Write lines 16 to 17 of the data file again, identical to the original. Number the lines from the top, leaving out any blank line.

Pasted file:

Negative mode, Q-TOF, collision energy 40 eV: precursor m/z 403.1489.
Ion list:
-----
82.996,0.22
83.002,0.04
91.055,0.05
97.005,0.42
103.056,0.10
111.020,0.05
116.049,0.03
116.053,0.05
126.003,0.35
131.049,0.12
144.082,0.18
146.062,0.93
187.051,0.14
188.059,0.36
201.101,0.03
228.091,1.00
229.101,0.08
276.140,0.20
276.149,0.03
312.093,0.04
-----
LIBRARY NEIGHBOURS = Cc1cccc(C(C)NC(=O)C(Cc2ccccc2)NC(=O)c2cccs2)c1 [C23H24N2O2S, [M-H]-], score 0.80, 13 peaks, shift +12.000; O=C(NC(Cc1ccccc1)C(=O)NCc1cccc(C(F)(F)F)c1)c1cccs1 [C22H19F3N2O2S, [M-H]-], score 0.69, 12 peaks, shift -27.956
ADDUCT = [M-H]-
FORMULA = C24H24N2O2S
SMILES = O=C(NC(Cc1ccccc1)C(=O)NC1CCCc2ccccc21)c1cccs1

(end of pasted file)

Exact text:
187.051,0.14
188.059,0.36